(e) "Local educational agency" means a school district or county
office of education.
   (f) "Private partner" means a private business or foundation that
provides financial assistance or otherwise assists a support services
program operated under this chapter.
   (g) "Qualifying school" means a school that is any of the
following:
   (1) A school that maintains kindergarten or any of grades 1 to 6,
inclusive, in which 50 percent or more of the enrolled pupils either
(A) are from families that receive benefits from the Aid to Families
with Dependent Children program or any successor program, have
limited English proficiency, as identified pursuant to Section 52163,
or both, or (B) are eligible to receive free or reduced-price meals
under Section 49552.
   (2) A school that maintains any of grades 7 to 12, inclusive, in
which 35 percent or more of the enrolled pupils either (A) are from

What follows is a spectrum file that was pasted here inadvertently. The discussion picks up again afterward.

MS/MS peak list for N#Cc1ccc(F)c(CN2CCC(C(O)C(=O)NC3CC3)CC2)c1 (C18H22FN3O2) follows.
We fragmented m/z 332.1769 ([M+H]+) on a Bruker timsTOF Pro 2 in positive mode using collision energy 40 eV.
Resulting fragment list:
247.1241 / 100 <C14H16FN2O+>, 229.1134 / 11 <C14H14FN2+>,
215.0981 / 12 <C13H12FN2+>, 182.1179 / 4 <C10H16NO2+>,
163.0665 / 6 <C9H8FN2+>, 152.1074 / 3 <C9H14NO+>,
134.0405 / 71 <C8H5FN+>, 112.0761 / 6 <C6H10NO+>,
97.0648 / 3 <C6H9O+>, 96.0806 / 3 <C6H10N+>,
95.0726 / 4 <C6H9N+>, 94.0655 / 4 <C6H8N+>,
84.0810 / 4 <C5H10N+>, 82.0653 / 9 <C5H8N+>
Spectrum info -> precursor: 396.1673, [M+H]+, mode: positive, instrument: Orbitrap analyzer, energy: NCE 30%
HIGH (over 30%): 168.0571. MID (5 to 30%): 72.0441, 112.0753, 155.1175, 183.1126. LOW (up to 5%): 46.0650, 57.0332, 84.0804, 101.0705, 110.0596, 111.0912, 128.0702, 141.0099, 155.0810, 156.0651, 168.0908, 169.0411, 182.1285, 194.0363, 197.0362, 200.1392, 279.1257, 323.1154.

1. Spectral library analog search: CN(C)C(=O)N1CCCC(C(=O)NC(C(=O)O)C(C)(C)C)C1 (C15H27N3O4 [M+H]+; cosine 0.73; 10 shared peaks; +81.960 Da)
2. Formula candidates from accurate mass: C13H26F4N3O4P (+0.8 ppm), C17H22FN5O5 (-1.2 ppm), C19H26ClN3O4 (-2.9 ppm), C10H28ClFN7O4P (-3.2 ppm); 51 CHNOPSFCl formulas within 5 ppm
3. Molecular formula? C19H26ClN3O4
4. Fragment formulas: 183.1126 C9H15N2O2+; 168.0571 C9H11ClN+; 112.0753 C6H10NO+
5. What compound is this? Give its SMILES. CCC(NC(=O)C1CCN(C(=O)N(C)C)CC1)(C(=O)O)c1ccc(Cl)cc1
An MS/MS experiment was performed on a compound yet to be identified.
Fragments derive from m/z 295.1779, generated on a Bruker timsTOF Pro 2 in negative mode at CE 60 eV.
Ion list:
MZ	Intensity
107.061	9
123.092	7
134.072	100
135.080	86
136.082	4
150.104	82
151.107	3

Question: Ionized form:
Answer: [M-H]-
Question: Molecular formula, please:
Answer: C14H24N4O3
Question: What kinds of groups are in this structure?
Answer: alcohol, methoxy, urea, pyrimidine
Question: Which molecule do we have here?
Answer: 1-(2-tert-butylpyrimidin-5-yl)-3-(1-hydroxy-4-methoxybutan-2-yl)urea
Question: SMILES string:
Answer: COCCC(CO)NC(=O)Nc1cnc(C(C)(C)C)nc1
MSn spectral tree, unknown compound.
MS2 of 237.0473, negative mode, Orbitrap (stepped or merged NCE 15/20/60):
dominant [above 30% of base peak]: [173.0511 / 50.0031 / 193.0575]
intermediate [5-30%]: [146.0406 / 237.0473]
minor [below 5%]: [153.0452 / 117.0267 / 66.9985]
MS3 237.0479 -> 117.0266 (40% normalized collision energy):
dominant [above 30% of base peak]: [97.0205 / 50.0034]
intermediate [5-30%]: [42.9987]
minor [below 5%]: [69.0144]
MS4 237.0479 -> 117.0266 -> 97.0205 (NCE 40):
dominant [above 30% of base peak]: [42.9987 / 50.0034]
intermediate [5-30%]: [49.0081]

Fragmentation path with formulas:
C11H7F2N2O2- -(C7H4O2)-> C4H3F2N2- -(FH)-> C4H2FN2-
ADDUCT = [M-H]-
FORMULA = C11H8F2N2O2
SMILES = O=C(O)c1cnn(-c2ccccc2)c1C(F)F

families that receive benefits from the Aid to Families with
Dependent Children program or any successor program, have limited
English proficiency, as identified pursuant to Section 52163, or
both, or (B) are eligible to receive free or reduced-price meals
under Section 49552.
   (3) A school that does not satisfy the criteria in paragraph (1)
or (2) but that demonstrates other factors that warrant its
consideration, including, for example, exceptional need, potential to
serve as a model program, or service to a particular target
population. No more than 10 percent of the schools that participate
in the program established by this chapter may be schools that
qualify under this paragraph. A school that receives a grant under
this paragraph shall ensure that the following pupils in that school
are given priority to receive services provided with the grant money:
(A) are from families that receive benefits from the Aid to Families
with Dependent Children program or any successor program, have
limited English proficiency, as identified pursuant to Section 52163,
or both, or (B) are eligible to receive free or reduced-price meals
under Section 49552.
   (h) "Secretary" means the Secretary of Child Development and
Education.
   (i) "Agency secretary" means the Secretary of the Health and
Welfare Agency.
   (j) "Superintendent" means the Superintendent of Public
Instruction.
   (k) "Support services" means services that will enhance the
physical, social, emotional, and intellectual development of children
and their families.